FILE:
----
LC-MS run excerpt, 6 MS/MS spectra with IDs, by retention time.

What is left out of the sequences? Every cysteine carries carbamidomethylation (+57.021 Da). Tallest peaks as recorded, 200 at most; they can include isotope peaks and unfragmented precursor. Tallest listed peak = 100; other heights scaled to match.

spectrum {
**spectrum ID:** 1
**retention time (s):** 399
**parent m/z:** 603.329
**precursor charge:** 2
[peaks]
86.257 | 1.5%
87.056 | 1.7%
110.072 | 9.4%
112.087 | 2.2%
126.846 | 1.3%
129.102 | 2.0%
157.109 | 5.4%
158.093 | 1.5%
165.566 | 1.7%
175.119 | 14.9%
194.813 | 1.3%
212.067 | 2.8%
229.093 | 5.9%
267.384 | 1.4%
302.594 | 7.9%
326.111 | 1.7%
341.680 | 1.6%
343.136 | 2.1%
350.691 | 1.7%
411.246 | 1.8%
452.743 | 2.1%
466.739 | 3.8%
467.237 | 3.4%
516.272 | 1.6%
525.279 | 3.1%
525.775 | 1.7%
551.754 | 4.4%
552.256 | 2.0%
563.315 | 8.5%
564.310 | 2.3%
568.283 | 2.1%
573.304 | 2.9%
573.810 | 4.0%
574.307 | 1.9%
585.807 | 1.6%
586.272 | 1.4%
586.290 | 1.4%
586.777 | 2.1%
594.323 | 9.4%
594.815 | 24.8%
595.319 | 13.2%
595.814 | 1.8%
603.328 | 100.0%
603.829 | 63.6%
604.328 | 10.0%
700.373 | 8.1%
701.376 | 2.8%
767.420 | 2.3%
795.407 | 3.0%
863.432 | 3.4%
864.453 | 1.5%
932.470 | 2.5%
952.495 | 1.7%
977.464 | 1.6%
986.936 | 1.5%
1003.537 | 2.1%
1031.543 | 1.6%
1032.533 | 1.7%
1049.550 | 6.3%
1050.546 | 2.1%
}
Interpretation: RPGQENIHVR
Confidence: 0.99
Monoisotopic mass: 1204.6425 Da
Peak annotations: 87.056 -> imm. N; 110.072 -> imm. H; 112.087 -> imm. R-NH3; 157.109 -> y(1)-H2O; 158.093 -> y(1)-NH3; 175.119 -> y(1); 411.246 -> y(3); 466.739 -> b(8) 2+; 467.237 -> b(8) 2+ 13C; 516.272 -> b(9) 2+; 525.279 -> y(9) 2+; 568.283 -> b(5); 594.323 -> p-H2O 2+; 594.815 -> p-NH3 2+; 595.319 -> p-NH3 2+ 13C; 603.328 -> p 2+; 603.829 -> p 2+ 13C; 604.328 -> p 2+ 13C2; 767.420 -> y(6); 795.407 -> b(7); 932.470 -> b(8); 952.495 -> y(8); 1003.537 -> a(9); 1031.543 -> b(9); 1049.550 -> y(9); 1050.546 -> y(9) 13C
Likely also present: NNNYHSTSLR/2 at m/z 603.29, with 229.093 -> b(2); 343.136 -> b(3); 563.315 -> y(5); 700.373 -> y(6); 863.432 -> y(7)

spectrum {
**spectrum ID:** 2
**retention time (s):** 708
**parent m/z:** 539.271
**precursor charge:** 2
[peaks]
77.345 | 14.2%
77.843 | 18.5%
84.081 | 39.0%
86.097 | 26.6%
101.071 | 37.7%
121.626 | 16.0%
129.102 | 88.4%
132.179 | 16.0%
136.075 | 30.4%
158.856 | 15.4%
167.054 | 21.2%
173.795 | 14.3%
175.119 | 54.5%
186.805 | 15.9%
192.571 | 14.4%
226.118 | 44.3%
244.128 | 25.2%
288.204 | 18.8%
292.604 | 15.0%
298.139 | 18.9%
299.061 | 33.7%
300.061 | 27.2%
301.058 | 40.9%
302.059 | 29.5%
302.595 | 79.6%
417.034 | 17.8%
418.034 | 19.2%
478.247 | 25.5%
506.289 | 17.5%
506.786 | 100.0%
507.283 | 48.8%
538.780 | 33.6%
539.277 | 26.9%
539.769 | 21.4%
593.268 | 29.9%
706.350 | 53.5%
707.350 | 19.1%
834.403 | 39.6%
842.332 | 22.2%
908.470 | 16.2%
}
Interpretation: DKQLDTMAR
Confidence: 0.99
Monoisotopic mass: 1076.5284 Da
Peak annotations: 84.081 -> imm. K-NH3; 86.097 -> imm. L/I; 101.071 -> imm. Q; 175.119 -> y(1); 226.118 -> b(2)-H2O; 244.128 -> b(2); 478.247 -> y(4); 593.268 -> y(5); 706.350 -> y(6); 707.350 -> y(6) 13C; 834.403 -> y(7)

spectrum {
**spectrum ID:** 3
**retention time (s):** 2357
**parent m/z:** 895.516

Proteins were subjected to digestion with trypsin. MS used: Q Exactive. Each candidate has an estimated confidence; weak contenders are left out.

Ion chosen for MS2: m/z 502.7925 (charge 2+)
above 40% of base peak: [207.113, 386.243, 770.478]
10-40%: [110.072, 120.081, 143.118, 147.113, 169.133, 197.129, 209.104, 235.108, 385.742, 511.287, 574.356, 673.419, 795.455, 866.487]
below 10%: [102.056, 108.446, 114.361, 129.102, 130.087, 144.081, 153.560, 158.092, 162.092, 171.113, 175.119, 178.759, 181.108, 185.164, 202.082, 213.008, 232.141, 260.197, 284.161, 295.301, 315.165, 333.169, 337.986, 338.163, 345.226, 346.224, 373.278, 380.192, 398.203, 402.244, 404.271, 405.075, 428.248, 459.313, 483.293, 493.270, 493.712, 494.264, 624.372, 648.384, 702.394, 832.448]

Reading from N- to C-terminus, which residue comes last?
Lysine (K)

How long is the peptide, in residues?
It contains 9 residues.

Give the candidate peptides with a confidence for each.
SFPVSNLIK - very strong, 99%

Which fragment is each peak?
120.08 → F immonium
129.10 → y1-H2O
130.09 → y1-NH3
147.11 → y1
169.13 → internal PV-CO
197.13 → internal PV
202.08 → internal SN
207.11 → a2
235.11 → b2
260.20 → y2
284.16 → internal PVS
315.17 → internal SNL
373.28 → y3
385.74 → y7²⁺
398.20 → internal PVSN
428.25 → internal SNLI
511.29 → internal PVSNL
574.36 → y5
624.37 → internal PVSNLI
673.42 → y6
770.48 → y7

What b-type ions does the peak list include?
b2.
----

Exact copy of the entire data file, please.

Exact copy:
LC-MS run excerpt, 6 MS/MS spectra with IDs, by retention time.

What is left out of the sequences? Every cysteine carries carbamidomethylation (+57.021 Da). Tallest peaks as recorded, 200 at most; they can include isotope peaks and unfragmented precursor. Tallest listed peak = 100; other heights scaled to match.

spectrum {
**spectrum ID:** 1
**retention time (s):** 399
**parent m/z:** 603.329
**precursor charge:** 2
[peaks]
86.257 | 1.5%
87.056 | 1.7%
110.072 | 9.4%
112.087 | 2.2%
126.846 | 1.3%
129.102 | 2.0%
157.109 | 5.4%
158.093 | 1.5%
165.566 | 1.7%
175.119 | 14.9%
194.813 | 1.3%
212.067 | 2.8%
229.093 | 5.9%
267.384 | 1.4%
302.594 | 7.9%
326.111 | 1.7%
341.680 | 1.6%
343.136 | 2.1%
350.691 | 1.7%
411.246 | 1.8%
452.743 | 2.1%
466.739 | 3.8%
467.237 | 3.4%
516.272 | 1.6%
525.279 | 3.1%
525.775 | 1.7%
551.754 | 4.4%
552.256 | 2.0%
563.315 | 8.5%
564.310 | 2.3%
568.283 | 2.1%
573.304 | 2.9%
573.810 | 4.0%
574.307 | 1.9%
585.807 | 1.6%
586.272 | 1.4%
586.290 | 1.4%
586.777 | 2.1%
594.323 | 9.4%
594.815 | 24.8%
595.319 | 13.2%
595.814 | 1.8%
603.328 | 100.0%
603.829 | 63.6%
604.328 | 10.0%
700.373 | 8.1%
701.376 | 2.8%
767.420 | 2.3%
795.407 | 3.0%
863.432 | 3.4%
864.453 | 1.5%
932.470 | 2.5%
952.495 | 1.7%
977.464 | 1.6%
986.936 | 1.5%
1003.537 | 2.1%
1031.543 | 1.6%
1032.533 | 1.7%
1049.550 | 6.3%
1050.546 | 2.1%
}
Interpretation: RPGQENIHVR
Confidence: 0.99
Monoisotopic mass: 1204.6425 Da
Peak annotations: 87.056 -> imm. N; 110.072 -> imm. H; 112.087 -> imm. R-NH3; 157.109 -> y(1)-H2O; 158.093 -> y(1)-NH3; 175.119 -> y(1); 411.246 -> y(3); 466.739 -> b(8) 2+; 467.237 -> b(8) 2+ 13C; 516.272 -> b(9) 2+; 525.279 -> y(9) 2+; 568.283 -> b(5); 594.323 -> p-H2O 2+; 594.815 -> p-NH3 2+; 595.319 -> p-NH3 2+ 13C; 603.328 -> p 2+; 603.829 -> p 2+ 13C; 604.328 -> p 2+ 13C2; 767.420 -> y(6); 795.407 -> b(7); 932.470 -> b(8); 952.495 -> y(8); 1003.537 -> a(9); 1031.543 -> b(9); 1049.550 -> y(9); 1050.546 -> y(9) 13C
Likely also present: NNNYHSTSLR/2 at m/z 603.29, with 229.093 -> b(2); 343.136 -> b(3); 563.315 -> y(5); 700.373 -> y(6); 863.432 -> y(7)

spectrum {
**spectrum ID:** 2
**retention time (s):** 708
**parent m/z:** 539.271
**precursor charge:** 2
[peaks]
77.345 | 14.2%
77.843 | 18.5%
84.081 | 39.0%
86.097 | 26.6%
101.071 | 37.7%
121.626 | 16.0%
129.102 | 88.4%
132.179 | 16.0%
136.075 | 30.4%
158.856 | 15.4%
167.054 | 21.2%
173.795 | 14.3%
175.119 | 54.5%
186.805 | 15.9%
192.571 | 14.4%
226.118 | 44.3%
244.128 | 25.2%
288.204 | 18.8%
292.604 | 15.0%
298.139 | 18.9%
299.061 | 33.7%
300.061 | 27.2%
301.058 | 40.9%
302.059 | 29.5%
302.595 | 79.6%
417.034 | 17.8%
418.034 | 19.2%
478.247 | 25.5%
506.289 | 17.5%
506.786 | 100.0%
507.283 | 48.8%
538.780 | 33.6%
539.277 | 26.9%
539.769 | 21.4%
593.268 | 29.9%
706.350 | 53.5%
707.350 | 19.1%
834.403 | 39.6%
842.332 | 22.2%
908.470 | 16.2%
}
Interpretation: DKQLDTMAR
Confidence: 0.99
Monoisotopic mass: 1076.5284 Da
Peak annotations: 84.081 -> imm. K-NH3; 86.097 -> imm. L/I; 101.071 -> imm. Q; 175.119 -> y(1); 226.118 -> b(2)-H2O; 244.128 -> b(2); 478.247 -> y(4); 593.268 -> y(5); 706.350 -> y(6); 707.350 -> y(6) 13C; 834.403 -> y(7)

spectrum {
**spectrum ID:** 3
**retention time (s):** 2357
**parent m/z:** 895.516

Proteins were subjected to digestion with trypsin. MS used: Q Exactive. Each candidate has an estimated confidence; weak contenders are left out.

Ion chosen for MS2: m/z 502.7925 (charge 2+)
above 40% of base peak: [207.113, 386.243, 770.478]
10-40%: [110.072, 120.081, 143.118, 147.113, 169.133, 197.129, 209.104, 235.108, 385.742, 511.287, 574.356, 673.419, 795.455, 866.487]
below 10%: [102.056, 108.446, 114.361, 129.102, 130.087, 144.081, 153.560, 158.092, 162.092, 171.113, 175.119, 178.759, 181.108, 185.164, 202.082, 213.008, 232.141, 260.197, 284.161, 295.301, 315.165, 333.169, 337.986, 338.163, 345.226, 346.224, 373.278, 380.192, 398.203, 402.244, 404.271, 405.075, 428.248, 459.313, 483.293, 493.270, 493.712, 494.264, 624.372, 648.384, 702.394, 832.448]

Reading from N- to C-terminus, which residue comes last?
Lysine (K)

How long is the peptide, in residues?
It contains 9 residues.

Give the candidate peptides with a confidence for each.
SFPVSNLIK - very strong, 99%

Which fragment is each peak?
120.08 → F immonium
129.10 → y1-H2O
130.09 → y1-NH3
147.11 → y1
169.13 → internal PV-CO
197.13 → internal PV
202.08 → internal SN
207.11 → a2
235.11 → b2
260.20 → y2
284.16 → internal PVS
315.17 → internal SNL
373.28 → y3
385.74 → y7²⁺
398.20 → internal PVSN
428.25 → internal SNLI
511.29 → internal PVSNL
574.36 → y5
624.37 → internal PVSNLI
673.42 → y6
770.48 → y7

What b-type ions does the peak list include?
b2.